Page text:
Early monetary systems revolved around barter systems. Tally sticks were one
of the prolific means for recording transactions. It is rumored that one buyer
of shares in the Bank of England even used a tally stick to record the
transaction. The buyer and seller would break off a branch and carve notches on
the stick representing the trade. For example they may carve five notches to
represent five cows. The stick would be split in half and the buyer and seller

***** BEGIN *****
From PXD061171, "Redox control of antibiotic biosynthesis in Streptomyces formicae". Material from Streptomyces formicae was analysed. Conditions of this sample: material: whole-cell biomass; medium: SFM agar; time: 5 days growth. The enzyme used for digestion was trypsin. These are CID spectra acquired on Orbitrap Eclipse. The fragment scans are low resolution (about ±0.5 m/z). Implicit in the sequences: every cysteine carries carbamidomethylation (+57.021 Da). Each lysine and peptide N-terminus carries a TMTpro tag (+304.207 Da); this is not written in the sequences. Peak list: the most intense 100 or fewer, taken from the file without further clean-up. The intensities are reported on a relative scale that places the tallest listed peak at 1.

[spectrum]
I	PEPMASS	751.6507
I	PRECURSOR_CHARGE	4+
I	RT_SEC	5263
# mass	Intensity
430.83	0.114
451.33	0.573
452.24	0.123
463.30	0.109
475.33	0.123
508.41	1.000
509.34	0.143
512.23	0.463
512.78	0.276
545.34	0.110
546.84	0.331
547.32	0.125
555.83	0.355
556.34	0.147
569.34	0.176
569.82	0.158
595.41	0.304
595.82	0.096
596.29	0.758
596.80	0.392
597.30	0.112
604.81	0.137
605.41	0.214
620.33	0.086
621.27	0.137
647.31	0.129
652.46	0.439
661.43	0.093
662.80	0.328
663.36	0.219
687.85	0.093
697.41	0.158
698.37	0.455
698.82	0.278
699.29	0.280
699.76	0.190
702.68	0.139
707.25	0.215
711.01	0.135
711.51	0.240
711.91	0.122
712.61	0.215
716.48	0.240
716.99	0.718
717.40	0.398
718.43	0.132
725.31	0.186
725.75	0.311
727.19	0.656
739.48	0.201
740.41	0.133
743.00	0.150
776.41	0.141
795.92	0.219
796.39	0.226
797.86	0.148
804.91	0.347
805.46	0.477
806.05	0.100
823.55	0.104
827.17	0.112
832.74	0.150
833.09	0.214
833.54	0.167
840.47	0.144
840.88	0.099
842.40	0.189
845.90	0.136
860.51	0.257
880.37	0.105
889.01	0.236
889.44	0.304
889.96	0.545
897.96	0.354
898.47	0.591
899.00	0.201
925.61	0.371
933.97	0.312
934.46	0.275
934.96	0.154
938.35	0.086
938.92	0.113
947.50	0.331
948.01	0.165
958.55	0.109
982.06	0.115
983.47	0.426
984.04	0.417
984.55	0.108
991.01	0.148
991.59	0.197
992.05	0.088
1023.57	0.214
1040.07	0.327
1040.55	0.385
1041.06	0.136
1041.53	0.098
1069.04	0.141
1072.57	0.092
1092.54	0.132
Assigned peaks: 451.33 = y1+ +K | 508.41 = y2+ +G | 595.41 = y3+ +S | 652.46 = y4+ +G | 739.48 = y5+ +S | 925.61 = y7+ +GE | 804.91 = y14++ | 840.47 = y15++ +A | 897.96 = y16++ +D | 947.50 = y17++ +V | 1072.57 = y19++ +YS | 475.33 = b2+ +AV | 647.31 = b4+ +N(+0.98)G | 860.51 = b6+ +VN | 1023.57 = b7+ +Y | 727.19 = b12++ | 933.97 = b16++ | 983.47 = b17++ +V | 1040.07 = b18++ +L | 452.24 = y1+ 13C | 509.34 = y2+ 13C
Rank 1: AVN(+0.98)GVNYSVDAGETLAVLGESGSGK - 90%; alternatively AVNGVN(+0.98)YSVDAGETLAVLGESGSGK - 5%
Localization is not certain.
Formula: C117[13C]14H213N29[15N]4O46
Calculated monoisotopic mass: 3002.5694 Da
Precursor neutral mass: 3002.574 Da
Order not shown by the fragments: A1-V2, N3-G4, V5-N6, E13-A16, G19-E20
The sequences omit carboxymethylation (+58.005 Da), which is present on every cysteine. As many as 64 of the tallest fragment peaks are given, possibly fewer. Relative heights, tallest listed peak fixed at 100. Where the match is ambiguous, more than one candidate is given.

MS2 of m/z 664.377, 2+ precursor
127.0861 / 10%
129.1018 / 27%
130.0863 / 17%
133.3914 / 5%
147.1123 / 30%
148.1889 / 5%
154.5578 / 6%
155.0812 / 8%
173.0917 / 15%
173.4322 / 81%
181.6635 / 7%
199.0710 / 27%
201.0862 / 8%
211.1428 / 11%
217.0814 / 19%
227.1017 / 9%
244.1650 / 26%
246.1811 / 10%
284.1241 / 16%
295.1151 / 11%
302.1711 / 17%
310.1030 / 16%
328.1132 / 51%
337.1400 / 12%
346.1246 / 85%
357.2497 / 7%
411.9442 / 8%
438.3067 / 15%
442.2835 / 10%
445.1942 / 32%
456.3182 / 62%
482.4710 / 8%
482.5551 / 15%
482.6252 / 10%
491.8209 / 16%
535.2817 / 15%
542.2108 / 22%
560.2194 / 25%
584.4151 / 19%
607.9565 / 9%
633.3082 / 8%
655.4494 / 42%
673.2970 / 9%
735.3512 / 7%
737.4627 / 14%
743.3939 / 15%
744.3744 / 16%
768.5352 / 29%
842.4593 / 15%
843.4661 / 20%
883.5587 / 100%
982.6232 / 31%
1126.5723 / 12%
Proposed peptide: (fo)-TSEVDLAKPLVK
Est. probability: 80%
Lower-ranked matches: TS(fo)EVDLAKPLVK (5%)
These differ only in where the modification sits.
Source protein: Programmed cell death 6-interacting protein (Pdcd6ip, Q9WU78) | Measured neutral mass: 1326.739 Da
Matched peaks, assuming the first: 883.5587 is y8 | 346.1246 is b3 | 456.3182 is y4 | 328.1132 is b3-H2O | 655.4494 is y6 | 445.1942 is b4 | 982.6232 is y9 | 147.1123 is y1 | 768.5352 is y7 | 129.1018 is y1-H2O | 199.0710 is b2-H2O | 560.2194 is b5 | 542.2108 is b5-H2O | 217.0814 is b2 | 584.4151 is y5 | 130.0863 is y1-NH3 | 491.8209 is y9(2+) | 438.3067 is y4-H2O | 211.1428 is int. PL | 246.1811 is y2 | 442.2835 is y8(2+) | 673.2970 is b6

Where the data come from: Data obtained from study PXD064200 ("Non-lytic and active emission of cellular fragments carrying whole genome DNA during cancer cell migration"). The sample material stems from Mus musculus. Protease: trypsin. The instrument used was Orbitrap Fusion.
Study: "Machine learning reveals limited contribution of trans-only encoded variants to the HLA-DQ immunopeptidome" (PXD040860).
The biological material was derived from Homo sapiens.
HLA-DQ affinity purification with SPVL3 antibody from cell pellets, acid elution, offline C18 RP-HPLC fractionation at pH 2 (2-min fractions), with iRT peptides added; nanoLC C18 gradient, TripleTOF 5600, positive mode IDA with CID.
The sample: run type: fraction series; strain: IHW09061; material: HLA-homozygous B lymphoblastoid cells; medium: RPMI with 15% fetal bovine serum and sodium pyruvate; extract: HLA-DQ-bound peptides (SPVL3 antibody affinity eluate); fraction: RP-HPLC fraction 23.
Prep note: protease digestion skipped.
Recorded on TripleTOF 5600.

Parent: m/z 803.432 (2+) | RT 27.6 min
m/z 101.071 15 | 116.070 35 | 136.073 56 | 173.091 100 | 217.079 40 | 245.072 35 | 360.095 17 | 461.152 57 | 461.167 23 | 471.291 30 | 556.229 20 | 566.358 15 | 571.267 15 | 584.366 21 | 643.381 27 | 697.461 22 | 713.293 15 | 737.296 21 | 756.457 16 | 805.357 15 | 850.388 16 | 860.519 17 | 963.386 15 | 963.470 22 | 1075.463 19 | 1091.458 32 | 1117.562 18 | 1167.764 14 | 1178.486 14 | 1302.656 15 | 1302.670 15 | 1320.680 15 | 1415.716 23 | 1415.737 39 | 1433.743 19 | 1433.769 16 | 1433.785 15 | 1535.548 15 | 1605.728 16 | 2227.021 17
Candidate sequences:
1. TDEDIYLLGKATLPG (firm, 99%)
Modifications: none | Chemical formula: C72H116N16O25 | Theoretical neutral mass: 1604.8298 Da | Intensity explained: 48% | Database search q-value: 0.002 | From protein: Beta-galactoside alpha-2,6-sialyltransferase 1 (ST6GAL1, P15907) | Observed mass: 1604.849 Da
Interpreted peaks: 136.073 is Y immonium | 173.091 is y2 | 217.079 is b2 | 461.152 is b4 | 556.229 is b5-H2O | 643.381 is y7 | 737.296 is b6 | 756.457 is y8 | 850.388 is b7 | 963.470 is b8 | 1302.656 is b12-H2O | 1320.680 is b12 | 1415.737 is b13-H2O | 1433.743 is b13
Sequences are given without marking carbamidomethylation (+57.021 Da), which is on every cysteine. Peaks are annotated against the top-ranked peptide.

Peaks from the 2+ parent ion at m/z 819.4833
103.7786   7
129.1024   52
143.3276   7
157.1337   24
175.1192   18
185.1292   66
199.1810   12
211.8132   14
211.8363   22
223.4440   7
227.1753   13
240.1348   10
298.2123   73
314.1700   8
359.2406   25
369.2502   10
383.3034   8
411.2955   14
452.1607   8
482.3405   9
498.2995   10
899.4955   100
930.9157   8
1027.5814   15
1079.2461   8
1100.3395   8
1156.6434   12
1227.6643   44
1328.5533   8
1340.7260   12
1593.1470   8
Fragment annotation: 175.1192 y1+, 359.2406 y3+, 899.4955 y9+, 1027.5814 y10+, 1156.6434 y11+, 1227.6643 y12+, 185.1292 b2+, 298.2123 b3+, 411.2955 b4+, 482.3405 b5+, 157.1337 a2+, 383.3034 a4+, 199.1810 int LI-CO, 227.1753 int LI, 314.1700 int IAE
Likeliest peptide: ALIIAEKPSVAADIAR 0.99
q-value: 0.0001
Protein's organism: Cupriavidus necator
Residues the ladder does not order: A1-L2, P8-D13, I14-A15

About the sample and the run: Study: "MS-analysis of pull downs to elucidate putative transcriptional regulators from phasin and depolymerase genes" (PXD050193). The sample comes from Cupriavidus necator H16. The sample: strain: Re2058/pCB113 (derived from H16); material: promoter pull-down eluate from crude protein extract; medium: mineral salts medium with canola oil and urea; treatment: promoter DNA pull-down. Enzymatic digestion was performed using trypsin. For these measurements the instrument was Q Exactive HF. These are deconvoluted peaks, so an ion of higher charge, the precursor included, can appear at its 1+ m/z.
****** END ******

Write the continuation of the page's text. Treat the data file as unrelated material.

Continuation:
would each take a half, as the debt was paid back they would join the halves and
erase a notch.
All the religions strictly prohibited changing interest on money. Money was
clearly only a representation of a transaction to record the transaction
representing the real assets that were traded. Money allowed bartering and
exchange to occur without the good themselves. As such, someone selling chickens
could take money in exchange and purchase grain from a farmer who had no
interest in acquiring chickens, the farmer could use the money to buy a cow.
The problems with the early monetary systems was that there was no common
coin to represent the value of assets.